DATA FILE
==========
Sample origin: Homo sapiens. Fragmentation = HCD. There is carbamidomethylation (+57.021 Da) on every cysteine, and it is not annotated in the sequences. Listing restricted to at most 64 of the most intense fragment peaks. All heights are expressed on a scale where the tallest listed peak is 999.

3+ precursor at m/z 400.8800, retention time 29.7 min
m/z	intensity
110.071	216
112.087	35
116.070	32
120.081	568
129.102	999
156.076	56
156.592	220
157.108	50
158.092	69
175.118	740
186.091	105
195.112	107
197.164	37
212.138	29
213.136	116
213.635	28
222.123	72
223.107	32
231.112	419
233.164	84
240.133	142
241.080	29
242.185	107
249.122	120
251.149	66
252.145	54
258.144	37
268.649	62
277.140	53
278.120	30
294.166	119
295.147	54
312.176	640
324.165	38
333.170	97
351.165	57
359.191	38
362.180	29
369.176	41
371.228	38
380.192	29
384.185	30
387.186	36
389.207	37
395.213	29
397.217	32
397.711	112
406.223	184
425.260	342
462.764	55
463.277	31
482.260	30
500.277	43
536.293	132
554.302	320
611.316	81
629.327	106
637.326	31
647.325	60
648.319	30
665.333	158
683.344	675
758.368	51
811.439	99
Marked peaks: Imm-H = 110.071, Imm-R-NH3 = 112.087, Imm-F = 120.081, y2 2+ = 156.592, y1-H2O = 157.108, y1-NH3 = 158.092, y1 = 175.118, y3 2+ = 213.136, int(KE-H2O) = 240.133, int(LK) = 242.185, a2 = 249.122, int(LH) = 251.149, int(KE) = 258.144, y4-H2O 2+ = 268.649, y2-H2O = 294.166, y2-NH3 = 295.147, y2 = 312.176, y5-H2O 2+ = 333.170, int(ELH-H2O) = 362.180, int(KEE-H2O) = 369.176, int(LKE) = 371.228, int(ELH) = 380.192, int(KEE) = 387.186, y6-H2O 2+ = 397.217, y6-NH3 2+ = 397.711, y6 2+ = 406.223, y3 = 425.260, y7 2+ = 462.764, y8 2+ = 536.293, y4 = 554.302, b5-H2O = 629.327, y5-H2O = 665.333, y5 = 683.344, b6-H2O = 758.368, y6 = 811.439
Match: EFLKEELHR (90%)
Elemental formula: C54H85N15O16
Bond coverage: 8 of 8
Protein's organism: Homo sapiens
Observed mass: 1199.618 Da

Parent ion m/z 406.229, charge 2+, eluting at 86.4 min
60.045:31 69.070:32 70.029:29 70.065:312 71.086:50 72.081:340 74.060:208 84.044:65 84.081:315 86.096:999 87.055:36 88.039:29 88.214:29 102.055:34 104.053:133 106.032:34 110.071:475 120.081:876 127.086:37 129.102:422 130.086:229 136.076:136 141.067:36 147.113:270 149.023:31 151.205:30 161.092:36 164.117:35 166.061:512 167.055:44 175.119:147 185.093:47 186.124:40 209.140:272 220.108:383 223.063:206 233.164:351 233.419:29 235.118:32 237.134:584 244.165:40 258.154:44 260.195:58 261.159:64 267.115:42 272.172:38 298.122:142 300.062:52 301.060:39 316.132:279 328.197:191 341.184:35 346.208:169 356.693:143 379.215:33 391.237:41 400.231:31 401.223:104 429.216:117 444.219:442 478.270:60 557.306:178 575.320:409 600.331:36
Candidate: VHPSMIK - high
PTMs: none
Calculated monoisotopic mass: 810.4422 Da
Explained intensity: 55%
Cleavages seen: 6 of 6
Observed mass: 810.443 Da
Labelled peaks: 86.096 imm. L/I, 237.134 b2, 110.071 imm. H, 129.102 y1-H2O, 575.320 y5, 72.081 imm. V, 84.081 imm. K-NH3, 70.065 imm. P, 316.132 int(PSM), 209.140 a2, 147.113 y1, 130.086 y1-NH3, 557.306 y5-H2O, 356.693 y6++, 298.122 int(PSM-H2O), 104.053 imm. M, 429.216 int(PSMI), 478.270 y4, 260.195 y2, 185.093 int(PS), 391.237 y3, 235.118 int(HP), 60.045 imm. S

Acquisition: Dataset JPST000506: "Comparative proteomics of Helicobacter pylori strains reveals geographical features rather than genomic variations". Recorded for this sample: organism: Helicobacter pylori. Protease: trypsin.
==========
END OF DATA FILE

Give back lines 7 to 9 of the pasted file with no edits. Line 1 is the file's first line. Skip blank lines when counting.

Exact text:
120.081	568
129.102	999
156.076	56